Leverage refers to the ability to lift a heavier load using a fulcrum and a lever. The common image is a board on a triangular pivot point with a heavy weight (M1) on one end and a lighter weight (M2) on the other. As the lever shifts towards the lighter load it starts to lift the heavier weight. In effect, as the distance ‘b’ gets longer, it becomes easier to lift M1. This principle works with finances too. How so?
Financial leverage is one of the two forms of leverage used in business. Financial leverage utilizes debt to expand operations and increase revenues. The idea is that with the increase in revenues the margins generated will cover the associated debt service thus increasing profits for the business without increasing risk to the owners.
Of the basic business principles, economies of scale has the greatest impact on profitability over any other business principle. As an enterprise’s investment is spread over higher volume the cost per unit of production decreases. The differential between sales price and cost changes add to the overall profitability for the company.
Economies of scale exists in two distinct forms. One isn’t reported in the financial statements and is referred to as the ‘learning curve’. The second form is identified in the financial reports and is called ‘leverage’. When both forms exist in a business and tweaked to perfection, efficiency is maximized and therefore profits reach optimum peaks. Once achieved, the business must exercise the same forms of scale as they grow from a start-up to a publicly traded company.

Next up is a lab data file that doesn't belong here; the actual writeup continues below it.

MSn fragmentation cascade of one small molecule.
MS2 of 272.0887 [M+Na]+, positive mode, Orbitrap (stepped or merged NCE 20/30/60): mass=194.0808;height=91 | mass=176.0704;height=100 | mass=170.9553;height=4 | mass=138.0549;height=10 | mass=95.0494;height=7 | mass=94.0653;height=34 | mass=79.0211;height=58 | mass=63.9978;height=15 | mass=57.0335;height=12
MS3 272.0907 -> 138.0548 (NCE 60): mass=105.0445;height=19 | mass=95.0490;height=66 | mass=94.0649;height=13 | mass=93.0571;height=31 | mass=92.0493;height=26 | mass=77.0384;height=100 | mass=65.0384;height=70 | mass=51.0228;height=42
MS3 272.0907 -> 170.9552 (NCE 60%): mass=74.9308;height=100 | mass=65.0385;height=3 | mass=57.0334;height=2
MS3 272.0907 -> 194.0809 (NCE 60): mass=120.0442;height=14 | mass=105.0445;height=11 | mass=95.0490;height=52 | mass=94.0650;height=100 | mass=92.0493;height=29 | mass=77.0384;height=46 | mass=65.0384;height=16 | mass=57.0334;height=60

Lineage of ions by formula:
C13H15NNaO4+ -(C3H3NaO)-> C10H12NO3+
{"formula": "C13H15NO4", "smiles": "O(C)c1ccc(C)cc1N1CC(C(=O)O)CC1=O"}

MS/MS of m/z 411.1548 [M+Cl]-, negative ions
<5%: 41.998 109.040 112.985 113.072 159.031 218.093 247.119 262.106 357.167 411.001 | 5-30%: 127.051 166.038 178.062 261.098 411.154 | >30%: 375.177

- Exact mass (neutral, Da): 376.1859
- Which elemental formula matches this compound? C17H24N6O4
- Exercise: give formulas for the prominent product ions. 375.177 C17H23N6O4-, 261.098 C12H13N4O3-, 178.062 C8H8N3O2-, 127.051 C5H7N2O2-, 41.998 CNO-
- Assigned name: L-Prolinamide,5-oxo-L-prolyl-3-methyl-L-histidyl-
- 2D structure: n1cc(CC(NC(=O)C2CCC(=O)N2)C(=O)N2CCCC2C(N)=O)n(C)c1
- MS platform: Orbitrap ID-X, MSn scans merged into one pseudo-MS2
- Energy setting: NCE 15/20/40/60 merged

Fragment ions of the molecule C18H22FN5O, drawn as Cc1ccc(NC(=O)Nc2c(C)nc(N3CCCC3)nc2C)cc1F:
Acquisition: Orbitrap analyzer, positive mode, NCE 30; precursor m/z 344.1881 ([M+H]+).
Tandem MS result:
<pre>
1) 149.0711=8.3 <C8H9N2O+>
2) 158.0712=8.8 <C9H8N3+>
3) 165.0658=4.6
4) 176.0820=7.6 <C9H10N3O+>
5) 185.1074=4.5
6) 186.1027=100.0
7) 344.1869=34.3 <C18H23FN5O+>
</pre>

In the simple lever and fulcrum machine the force is magnified onto a load. The machine creates a mechanical advantage, a form of force amplification. In business the principle is exactly the same. Except here we are not moving a physical object but the objective is to amplify the profitability or financial gain by using some form of a lever and applying this lever to a fulcrum and generating financial advantage.